The opposition to the enterprise, which from the beginning had been very great, now took the form of the most bitter and angry hostility. The boatmen had landed patients at places nearer the town than those appointed by the selectmen, and for this the excited citizens demolished their boats. Four men, who were detected in the act of stealing clothing from the hospital, were tarred and feathered, and, after being placed in a cart and exhibited through all the principal streets of the town, were carried to Salem, accompanied by a procession of men and boys, marching to the music of five drums and a fife.
The fears of the inhabitants were still further increased when, a short time after this affair, it was announced that “twenty-two cases of small-pox” had broken out in the town. The storm of indignation which for months had been brewing, and manifesting itself at intervals, now burst upon the proprietors of the hospital in all its fury. Threats of lynching them were openly made, and the angry populace demanded that the doors of the detested “Castle Pox” — as the hospital was ironically called — should be closed forever.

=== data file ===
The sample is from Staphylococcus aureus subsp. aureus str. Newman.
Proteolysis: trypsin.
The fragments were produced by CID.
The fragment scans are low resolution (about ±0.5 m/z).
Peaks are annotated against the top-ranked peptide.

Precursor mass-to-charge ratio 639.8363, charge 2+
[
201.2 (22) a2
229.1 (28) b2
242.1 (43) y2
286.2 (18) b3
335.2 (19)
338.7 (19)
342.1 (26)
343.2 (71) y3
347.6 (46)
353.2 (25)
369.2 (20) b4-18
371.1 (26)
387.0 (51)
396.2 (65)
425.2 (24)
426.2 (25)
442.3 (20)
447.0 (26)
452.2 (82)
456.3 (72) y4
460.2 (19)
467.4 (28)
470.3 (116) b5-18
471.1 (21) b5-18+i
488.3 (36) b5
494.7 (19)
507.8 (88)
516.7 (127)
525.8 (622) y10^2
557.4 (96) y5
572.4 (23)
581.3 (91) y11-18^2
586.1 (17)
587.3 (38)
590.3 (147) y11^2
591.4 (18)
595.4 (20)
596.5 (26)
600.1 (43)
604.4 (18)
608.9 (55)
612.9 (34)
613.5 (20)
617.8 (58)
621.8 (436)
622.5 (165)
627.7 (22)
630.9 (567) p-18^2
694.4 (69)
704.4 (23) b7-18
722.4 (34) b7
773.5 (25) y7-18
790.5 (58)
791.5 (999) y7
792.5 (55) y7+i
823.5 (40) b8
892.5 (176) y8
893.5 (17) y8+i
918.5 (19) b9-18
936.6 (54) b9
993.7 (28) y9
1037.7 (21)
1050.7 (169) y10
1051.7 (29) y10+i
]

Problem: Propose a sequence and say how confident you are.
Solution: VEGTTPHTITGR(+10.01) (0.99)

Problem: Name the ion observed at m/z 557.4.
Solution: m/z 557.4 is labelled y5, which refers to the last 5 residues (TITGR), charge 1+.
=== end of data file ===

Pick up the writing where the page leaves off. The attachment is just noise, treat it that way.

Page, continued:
The Proprietors momentarily expected to be mobbed, and it is said that one of them, Col. Jonathan Glover, placed two small artillery pieces in one of the rooms of his house, fronting the street, intending to give the crowd a warm reception from the windows, should they attempt to molest him.
At length, unable longer to resist the importunate petitions of their fellow citizens, the proprietors closed the hospital, and promised that no more patients should be received. For a time the excitement was somewhat allayed, but the injudicious remarks of one of the proprietors “excited the suspicion of the citizens that the promise would not be kept,” and the opposition broke out afresh.